measure 'Amount by Due Date' = 
        Sales[Due Date]
      , 'Date'[Date]
    annotation PBI_FormatHint = {"isGeneralNumber":true}

Microsoft support is currently limited to provision of a serialisation/deserialisation API, but the intention is that TMDL will gradually be integrated into Microsoft tools. In the meantime, API support has already allowed third-party tools such as pbi-tools and Tabular Editor to begin adding support for the language.

Tabular Editor 2.18.0 introduced TMDL support for TE2, but integration into TE3 will be delayed until the TMDL API is more stable and complete. For the same reason, I won't be using TMDL in this post, but in a later post will demonstrate integrating it into the workflow I show here.

Enforce object order on commit

A direct approach to eliminating merge conflicts caused by model serialisation is to ensure that the objects in a model's .bim file always appear in the same order, before the file is committed to Git. This can be achieved using a Git pre-commit hook – I will be using this approach here.

A detailed description is available in a separate article, and the GitHib repo accompanying this post (link at the end) includes code to support hook implementation.

Still with me after the merge conflict rabbit hole 🐇? Great! So what we have now is:

  • a tabular model definition which is text-based, contains no data and is in version control
  • a way for multiple developers to work on it safely and in parallel.

Let's deploy this thing! Like last time, I'm going to automate a basic workflow, in preparation for something more powerful:

  1. A developer makes changes to a tabular model.

  2. The dev saves the modified model into version control, causing it to be published automatically as a Power BI dataset.

To publish the dataset I'll be using the Power BI workspace's XMLA endpoint. This is a Power BI Premium feature – a lower-cost option available for development and testing purposes is to use an A SKU.

To make deployments, XMLA endpoint availability must be set to Read/Write in your Power BI tenant settings (in Admin portal → Capacity settings → Power BI workloads → XMLA Endpoint):

Here's the YAML definition for my Azure DevOps pipeline – it's similar to the last one, but:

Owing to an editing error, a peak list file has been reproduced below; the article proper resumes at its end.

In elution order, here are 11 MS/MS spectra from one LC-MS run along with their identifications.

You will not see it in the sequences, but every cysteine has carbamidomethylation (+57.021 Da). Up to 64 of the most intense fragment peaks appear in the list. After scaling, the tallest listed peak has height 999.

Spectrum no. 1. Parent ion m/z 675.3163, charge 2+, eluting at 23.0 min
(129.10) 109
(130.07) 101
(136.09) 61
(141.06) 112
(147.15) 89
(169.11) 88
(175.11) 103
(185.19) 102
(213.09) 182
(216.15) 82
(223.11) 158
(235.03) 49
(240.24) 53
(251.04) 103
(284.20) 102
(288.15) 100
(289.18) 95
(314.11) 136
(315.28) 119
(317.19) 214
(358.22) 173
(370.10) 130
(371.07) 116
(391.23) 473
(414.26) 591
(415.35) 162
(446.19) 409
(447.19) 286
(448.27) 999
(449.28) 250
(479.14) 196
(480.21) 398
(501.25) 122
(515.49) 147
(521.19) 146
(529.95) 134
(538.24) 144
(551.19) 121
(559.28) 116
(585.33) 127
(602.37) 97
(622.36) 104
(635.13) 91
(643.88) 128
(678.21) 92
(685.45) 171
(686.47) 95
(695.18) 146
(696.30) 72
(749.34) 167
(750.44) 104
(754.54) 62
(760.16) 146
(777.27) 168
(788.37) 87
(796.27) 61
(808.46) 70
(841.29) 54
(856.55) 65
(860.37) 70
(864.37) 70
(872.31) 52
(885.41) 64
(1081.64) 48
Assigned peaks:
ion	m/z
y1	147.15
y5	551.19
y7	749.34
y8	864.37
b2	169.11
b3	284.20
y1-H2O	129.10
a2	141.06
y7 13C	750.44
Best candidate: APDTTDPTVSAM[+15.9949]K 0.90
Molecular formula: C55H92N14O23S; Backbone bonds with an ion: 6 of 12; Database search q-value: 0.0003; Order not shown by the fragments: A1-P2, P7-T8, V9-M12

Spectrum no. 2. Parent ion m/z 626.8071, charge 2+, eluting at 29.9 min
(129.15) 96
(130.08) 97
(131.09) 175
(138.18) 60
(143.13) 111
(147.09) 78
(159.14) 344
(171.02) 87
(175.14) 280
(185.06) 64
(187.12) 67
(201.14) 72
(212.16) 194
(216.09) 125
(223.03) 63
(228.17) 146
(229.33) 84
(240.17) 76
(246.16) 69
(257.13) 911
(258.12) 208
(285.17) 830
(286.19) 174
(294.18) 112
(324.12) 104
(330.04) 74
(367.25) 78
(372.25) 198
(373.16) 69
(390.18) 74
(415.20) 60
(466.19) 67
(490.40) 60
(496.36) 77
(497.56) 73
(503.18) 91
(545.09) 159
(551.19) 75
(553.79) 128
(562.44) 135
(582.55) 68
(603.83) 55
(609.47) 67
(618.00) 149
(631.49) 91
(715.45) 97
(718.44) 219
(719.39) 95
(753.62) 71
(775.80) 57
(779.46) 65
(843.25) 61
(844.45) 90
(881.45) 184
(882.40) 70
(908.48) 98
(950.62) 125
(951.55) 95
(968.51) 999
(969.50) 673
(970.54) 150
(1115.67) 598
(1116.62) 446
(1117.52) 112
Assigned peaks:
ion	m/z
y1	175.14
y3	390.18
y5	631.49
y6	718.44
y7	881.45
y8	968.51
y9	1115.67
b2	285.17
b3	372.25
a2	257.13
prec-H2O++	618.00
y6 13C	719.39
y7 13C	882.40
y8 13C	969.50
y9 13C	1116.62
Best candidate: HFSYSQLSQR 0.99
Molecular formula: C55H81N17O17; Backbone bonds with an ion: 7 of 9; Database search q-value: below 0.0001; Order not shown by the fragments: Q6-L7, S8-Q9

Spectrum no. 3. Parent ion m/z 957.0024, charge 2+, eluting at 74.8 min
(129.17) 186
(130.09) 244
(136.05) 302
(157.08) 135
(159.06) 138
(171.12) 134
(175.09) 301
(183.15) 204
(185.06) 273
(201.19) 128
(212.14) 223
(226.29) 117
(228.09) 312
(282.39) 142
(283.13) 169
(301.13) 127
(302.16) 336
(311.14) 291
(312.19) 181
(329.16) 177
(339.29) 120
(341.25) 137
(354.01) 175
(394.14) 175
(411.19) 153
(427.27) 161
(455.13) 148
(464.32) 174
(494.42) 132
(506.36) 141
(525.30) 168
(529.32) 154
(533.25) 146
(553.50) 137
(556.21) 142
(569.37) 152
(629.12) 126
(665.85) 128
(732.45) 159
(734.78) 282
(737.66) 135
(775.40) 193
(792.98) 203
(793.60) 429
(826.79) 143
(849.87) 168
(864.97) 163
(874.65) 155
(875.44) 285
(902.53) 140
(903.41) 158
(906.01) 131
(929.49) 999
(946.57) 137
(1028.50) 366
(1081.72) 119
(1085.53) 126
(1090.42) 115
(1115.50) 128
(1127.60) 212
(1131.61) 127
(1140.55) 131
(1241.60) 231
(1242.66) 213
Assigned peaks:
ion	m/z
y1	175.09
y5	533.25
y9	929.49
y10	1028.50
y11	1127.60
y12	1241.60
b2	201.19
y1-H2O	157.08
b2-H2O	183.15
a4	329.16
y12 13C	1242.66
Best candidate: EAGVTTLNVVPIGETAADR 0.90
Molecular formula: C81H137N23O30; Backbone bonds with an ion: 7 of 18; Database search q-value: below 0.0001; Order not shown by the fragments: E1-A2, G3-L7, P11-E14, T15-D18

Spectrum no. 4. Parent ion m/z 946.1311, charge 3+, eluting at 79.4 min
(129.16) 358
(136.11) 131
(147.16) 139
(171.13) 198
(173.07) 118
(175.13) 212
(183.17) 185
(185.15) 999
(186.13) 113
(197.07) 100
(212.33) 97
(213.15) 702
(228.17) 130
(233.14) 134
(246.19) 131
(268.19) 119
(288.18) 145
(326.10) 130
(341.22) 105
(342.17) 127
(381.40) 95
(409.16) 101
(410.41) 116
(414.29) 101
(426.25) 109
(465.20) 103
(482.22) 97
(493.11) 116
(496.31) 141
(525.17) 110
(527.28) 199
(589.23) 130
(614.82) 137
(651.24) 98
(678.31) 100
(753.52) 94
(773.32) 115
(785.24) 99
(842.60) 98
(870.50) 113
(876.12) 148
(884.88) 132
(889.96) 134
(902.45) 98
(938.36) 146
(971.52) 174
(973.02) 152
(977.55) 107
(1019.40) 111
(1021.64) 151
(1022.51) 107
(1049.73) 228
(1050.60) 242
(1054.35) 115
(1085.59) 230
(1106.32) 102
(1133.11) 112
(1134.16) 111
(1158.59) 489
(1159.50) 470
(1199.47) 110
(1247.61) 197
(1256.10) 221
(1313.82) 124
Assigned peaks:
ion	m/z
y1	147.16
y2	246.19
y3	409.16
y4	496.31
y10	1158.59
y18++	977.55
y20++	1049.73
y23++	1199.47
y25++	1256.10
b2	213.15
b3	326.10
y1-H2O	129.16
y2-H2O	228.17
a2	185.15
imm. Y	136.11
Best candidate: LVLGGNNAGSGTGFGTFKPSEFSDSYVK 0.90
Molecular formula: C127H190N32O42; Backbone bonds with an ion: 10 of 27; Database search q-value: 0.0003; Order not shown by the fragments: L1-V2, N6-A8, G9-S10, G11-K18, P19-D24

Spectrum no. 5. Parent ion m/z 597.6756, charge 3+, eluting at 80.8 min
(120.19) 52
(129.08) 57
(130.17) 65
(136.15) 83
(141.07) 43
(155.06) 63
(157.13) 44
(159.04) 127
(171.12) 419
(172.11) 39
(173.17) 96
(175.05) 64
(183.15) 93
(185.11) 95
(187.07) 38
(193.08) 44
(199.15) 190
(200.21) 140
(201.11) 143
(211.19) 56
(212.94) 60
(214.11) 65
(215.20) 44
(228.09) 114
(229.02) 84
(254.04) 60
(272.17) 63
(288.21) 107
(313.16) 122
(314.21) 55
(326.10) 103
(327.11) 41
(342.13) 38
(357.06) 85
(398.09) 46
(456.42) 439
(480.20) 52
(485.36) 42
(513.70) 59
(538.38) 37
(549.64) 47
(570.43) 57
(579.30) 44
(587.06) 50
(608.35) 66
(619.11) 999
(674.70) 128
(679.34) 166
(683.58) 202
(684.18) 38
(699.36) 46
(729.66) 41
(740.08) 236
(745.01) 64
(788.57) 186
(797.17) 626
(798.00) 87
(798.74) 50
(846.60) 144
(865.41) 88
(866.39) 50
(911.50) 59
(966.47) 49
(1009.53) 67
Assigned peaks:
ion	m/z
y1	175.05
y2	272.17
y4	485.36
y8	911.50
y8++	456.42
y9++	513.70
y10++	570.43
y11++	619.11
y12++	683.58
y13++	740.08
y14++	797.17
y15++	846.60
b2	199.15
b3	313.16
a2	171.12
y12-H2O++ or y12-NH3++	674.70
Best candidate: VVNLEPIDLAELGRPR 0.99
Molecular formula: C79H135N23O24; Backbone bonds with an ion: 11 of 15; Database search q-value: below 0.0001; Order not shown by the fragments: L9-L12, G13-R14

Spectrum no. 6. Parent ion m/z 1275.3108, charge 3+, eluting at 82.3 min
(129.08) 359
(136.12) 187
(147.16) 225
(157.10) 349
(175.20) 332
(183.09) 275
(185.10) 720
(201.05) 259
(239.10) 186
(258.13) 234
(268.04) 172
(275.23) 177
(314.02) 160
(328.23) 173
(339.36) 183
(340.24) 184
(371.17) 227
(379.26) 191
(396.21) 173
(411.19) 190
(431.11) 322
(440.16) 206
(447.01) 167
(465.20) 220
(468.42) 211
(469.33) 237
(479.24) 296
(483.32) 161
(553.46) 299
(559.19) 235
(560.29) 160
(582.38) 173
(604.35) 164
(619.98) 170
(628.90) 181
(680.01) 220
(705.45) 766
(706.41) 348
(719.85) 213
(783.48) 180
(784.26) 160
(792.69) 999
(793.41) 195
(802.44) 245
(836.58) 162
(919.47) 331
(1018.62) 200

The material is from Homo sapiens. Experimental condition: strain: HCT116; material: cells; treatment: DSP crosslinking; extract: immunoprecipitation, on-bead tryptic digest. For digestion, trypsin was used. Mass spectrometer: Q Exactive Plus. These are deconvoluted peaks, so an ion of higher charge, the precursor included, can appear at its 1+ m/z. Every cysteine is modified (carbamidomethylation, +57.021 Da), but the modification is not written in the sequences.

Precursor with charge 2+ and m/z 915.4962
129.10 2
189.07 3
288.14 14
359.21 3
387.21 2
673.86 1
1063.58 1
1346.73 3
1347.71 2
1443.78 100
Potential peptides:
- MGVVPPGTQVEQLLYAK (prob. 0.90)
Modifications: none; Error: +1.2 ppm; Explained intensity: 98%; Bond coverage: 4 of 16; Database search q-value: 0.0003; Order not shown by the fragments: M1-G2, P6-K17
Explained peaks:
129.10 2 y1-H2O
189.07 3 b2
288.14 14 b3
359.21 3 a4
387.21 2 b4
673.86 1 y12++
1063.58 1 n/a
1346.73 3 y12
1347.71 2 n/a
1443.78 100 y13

• It uses a Windows build agent, instead of an Ubuntu agent (specified by the windows-latest pool image). I'll explain why in a moment.
  • It calls a different PowerShell script – Deploy-PbiDataset.ps1 – with appropriate parameter values.
  • It has some small differences in the trigger & variable definitions – those are just to match the code location for this post.
      - main
      - powerbi-pro-devex-series/02-Datasets/Model.bim

  folderPath: $(System.DefaultWorkingDirectory)/powerbi-pro-devex-series/02-Datasets

  vmImage: windows-latest


- task: PowerShell@2
  displayName: Publish Power BI dataset
    targetType: filePath
    filePath: $(folderPath)/Deploy-PbiDataset.ps1
    arguments: >
      -DatasetName "AdventureWorksLT"
      -WorkspaceName "Datasets"
      -BimFilePath "$(folderPath)/Model.bim"
      -RefreshDataset $true
    failOnStderr: true
    AZURE_TENANT_ID: $(AzureTenantId)
    AZURE_CLIENT_ID: $(AzureClientId)
    AZURE_CLIENT_SECRET: $(AzureClientSecret)

Once I've created an Azure DevOps pipeline to use this pipeline definition file, the pipeline will be triggered whenever a change is made to the specified Model.bim file in the GitHub repository's main branch.

The pipeline calls PowerShell script file Deploy-PbiDataset.ps1. Here's the script contained in the file:

  1. param(
  2. [Parameter(Mandatory = $true)]
  3. [ValidateNotNullOrEmpty()]
  4. [string] $DatasetName,
  6. [Parameter(Mandatory = $true)]
  7. [ValidateNotNullOrEmpty()]
  8. [string] $WorkspaceName,
  10. [Parameter(Mandatory = $true)]
  11. [ValidateNotNullOrEmpty()]
  12. [string] $BimFilePath,
  14. [Parameter(Mandatory = $False)]
  15. [ValidateNotNullOrEmpty()]
  16. [bool] $RefreshDataset
  17. )
  20. $scriptFolder = $MyInvocation.MyCommand.Path | Split-Path
  21. Import-Module $scriptFolder\PbiDeployment\PbiDeployment.psm1 -Force
  23. # Connect to Power BI
  24. $credential = Use-Pbi -WithModules @('Workspaces', 'Data')
  26. # prepare model
  27. $model = Get-Content $BimFilePath -Encoding UTF8
  28. $cmd = '{"createOrReplace":{"object":{"database":""}, "database":' + $model + '}}' | ConvertFrom-Json
  29. $cmd.createOrReplace.object.database = $DatasetName